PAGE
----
Failure Points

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Posted by JIm Hoffmann on December 06, 2000 at 12:40:06:

One of the safety issues that many divers fail to recognize is the potential of Failure Points in their life support equipment.
When buying Diving Equipment, divers seem to be looking more at the features, price, and color then anything else. Instead, maybe they should be looking at the design and the practically of the product.
After diving for over 30 years and taking care of Scuba Toys rental department for the last 26 years I have seen lots of equipment failure points. With todays post I'm just going to write about the potential failure points with BC Systems.
The BC's have the potential for the lots of failure points.
The Rapid dump valves on the elbow joint of the oral inflation hose has a high potential for failure. I have seen many of the "RE" values fail (when they fail you can't get any air in the BC) this is a high maintenance accessory that you don't need.
The Overpressure Relief Valve, also has a high potential for failure. Most have failed because of poor maintenance. You need a relief valve on your BC, but you don't need 3 of them like some of the new BC's have (the less holes in the bladder of your BC the better off you are).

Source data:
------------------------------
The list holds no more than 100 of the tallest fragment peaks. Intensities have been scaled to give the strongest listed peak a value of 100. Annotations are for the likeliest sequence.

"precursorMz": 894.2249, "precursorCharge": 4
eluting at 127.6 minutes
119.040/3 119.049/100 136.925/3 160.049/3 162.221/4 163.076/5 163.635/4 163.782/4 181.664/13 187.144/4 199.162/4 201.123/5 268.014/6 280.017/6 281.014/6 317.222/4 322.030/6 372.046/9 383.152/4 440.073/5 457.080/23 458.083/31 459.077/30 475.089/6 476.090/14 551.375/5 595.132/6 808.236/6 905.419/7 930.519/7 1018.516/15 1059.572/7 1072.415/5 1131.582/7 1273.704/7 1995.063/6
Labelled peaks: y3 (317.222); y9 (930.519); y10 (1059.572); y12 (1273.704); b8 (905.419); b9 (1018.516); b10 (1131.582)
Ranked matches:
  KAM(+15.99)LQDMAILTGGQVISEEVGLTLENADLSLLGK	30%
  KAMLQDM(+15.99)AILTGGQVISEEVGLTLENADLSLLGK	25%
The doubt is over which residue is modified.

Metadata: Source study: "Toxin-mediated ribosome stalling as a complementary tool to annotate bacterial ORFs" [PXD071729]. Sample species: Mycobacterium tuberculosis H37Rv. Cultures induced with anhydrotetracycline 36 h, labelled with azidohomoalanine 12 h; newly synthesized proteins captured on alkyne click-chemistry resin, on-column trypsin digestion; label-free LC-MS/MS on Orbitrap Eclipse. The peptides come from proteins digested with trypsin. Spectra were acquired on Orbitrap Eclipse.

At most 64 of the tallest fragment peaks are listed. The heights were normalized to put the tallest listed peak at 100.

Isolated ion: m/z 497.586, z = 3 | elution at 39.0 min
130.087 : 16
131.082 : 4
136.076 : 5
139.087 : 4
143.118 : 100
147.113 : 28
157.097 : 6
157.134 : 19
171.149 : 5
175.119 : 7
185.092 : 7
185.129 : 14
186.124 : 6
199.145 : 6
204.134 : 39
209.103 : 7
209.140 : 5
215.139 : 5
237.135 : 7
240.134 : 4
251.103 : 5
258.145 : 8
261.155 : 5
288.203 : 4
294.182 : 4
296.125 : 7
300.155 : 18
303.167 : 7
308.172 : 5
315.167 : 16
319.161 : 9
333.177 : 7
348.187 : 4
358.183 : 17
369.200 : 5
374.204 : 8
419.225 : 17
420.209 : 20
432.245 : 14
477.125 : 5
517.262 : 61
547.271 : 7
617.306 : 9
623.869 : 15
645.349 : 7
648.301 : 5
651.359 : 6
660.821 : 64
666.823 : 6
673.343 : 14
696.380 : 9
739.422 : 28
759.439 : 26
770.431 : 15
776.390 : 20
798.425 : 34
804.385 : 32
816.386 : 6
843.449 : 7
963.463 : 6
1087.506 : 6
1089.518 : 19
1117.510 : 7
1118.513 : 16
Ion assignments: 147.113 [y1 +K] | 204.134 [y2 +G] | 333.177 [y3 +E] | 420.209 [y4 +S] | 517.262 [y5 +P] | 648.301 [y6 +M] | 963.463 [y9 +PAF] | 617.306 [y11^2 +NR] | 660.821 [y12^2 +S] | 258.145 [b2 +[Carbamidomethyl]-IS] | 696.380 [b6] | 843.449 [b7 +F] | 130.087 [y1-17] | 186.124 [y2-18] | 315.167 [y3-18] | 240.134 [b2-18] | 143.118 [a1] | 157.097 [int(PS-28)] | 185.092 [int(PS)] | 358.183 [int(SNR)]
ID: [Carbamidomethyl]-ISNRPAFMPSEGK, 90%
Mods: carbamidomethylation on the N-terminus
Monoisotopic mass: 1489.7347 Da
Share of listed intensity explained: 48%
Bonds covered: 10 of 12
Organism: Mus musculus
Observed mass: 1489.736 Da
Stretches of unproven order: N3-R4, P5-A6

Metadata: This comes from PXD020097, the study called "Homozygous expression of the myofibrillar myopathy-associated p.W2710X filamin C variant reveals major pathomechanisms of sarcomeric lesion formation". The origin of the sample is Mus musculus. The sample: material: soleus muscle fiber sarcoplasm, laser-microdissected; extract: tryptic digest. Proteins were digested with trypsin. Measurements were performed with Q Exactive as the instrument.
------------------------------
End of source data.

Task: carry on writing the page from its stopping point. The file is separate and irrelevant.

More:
Power Inflators have always been one the weakest points in our life support equipment. They have a high failure rate and need lots of maintenance. Most cannot be fixed, when they start leaking or self-inflating, you need to buy a new one.
Poorly designed integrated weight release systems. These seem to fall into two catagories either the weights fall-out to easily or you can't get them out at all. This is something that the diver needs to try out before they buy the product.
Quick release buckles on your shoulder harness. I have seen many plastic buckles stepped on and broken. Most of todays BC have Quick release buckles, the only way to eliminate this potential failure point is to go to a back-plate with nylon webbing.
There are potential Failure Points in all of our gear, but what we need to do is to recognize that they are there and eliminate them.
The color, features, and price makes little difference when a piece of Life Support Equipment fails on a dive.

Jim Hoffmann
Scuba Toys
Cypress, Ca.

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